Community Service: A Dozen Ways To Do It!

By Sharon Hodge

VolunteersLesson Plan Guide

Volunteering in your community is an opportunity, not a sentence—and it definitely looks good on college and job applications! Beyond that, it is a chance to share what you have—time, skills, interest, compassion—with groups or individuals who will be instrumental in helping you develop insight into your own strengths and future plans, acquire new skills and make rewarding connections.

You can try some of these ideas on your own, or grab some friends for a group effort. From helping out a neighbor to Key Club, the oldest and largest service program for high school students, your volunteer opportunities are limited only by your imagination!
If you’re not sure where to start, you might begin by expanding on routine things you are doing now.

1. Shop: Whether you are helping out a homebound neighbor, adopting a family during the holidays or packing a shoebox through Operation Christmas Child, strolling store aisles can definitely count as service. If you’re a bargain shopper or coupon clipper all the better: Collect extras and make hygiene kits for teens in homeless shelters or donate other goods.

2. Recycle clothing—and stuff: You have to clean out your closet anyway. Find a nearby organization that can use what you no longer need or want.

3. Shepherd the younger set: If you have a sibling you have to watch anyway, see if your local park or community center has activities that could use your help, such as camps and carnivals.

Dig a little deeper for these opportunities that require a longer one-time investment of time and energy, or a weekly or monthly commitment.

4. Read: Libraries, schools and crisis nurseries would love to have someone come and read to groups or individual children. Nursing homes and centers for the blind or visually impaired are also great places to find eager listeners. Audio books are great, but nothing can replace the camaraderie and companionship of sharing a good story.

5. Write: Draft letters to deployed service members, veterans and wounded soldiers, or a letter to the editor of your local newspaper on an issue important to you. Write to elected officials on the issues that require their action. (Bonus points for organizing a letter-writing, email, or social media campaign!) Information on military mailings can be found at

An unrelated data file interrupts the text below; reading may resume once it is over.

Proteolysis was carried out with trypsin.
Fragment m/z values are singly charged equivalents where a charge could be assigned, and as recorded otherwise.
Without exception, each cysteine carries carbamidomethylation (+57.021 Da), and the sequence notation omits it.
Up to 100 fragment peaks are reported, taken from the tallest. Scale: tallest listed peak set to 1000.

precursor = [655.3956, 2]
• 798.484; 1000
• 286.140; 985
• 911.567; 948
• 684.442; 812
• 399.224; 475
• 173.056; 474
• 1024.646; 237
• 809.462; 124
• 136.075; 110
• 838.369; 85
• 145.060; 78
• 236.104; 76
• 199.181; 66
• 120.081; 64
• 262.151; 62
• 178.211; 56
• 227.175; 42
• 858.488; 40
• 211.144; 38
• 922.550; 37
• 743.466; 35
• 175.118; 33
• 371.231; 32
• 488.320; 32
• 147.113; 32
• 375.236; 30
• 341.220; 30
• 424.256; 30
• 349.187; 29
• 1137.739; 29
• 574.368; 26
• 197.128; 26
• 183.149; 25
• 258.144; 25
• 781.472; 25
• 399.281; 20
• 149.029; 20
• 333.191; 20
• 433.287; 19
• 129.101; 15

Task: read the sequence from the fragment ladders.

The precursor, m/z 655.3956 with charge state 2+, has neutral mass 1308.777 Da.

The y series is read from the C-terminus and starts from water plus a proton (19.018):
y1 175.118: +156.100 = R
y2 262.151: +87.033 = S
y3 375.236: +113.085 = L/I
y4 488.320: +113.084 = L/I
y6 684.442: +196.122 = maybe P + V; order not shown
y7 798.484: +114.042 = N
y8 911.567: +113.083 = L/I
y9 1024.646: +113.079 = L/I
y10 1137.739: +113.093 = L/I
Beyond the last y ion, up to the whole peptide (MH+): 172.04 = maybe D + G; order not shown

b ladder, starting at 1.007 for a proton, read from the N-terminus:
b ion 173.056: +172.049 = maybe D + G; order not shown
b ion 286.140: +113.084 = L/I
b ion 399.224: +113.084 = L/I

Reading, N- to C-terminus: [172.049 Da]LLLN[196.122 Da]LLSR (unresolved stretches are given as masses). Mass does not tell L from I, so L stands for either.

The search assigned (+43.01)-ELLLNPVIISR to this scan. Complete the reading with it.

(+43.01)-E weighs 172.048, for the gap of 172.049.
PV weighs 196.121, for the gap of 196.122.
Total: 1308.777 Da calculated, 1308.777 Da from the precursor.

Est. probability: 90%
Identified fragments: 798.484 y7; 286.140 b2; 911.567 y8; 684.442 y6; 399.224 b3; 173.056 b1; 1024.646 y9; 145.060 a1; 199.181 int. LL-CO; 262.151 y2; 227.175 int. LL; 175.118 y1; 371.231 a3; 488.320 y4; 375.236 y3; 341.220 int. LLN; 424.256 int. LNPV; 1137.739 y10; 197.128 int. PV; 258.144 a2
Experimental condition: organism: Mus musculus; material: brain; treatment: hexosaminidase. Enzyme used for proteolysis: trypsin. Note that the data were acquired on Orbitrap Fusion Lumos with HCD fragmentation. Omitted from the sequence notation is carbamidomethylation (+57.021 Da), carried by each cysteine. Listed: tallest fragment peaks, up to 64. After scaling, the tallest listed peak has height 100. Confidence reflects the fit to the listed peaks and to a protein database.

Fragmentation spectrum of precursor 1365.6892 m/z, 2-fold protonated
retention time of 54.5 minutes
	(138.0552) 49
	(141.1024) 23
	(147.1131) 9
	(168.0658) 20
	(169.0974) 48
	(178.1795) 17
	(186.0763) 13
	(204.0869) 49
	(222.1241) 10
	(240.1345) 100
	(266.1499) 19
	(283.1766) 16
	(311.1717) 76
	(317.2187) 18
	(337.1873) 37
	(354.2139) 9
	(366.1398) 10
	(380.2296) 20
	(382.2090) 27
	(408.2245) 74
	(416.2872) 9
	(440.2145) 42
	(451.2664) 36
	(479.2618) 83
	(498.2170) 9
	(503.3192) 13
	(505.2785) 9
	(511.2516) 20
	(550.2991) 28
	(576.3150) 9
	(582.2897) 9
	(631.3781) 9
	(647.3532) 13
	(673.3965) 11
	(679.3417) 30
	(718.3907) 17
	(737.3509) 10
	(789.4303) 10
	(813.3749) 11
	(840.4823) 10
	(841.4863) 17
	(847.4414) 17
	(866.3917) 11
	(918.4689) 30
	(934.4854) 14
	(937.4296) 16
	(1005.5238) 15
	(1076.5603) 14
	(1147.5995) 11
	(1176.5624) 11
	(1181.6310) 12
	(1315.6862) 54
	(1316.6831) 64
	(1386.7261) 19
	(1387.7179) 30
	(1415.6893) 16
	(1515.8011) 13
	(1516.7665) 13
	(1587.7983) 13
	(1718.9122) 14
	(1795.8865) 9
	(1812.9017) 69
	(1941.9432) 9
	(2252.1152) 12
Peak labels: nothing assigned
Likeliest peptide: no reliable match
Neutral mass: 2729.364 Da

6. Make something: Whether you’re handy or crafty, many organizations can use your creation, from bird feeders and bookshelves to baby blankets and hats.

7. Let it grow: If you have a green thumb, plant something extra that you can give away, whether flowers or produce, it will brighten someone’s day. You also can offer to supervise a community garden.

8. Share a skill: That could mean sharing your shooting skills on the basketball court or teaching a senior citizen group how to manage social media sites.

9. Get physical: High-energy outdoor projects are great to work on with a group, adding fun and socializing to service. From fundraising runs to home-building projects like Habitat for Humanity or staffing a chore crew, these are a great time to appreciate the youth, health and abilities you possess that many of those served don’t!

Ready to take a deeper plunge? The following require more time and commitment but are sure to pay off in planning and time-management skills, and serious personal satisfaction.

10. Plan and execute an event: A community cleanup, clothing or food drive, or fundraising event requires organization, planning and plenty of willing helpers. So tap your classmates, friends and family to help, and learn a lot about yourself and your skill sets in the process.

11. Start a club or get involved with an existing service organization: From Key Club to Interact Club to Youth Volunteer Corps, there are many organizations you can join or advocate for a chapter. But it doesn’t have to be just about service; starting a club of any kind can be an act of service. So maybe you start that bike club or an anime club—or anything else that brings people together.

12. Found your own nonprofit: Many teens and those even younger have done it, so don’t write it off as wishful thinking. When you have chosen your cause, do your research and line up your resources. One place to start is

This is a nice firsthand article from a college student: “From a Requirement to a Desire: Why Service is Important”:

About the Author

Sharon Hodge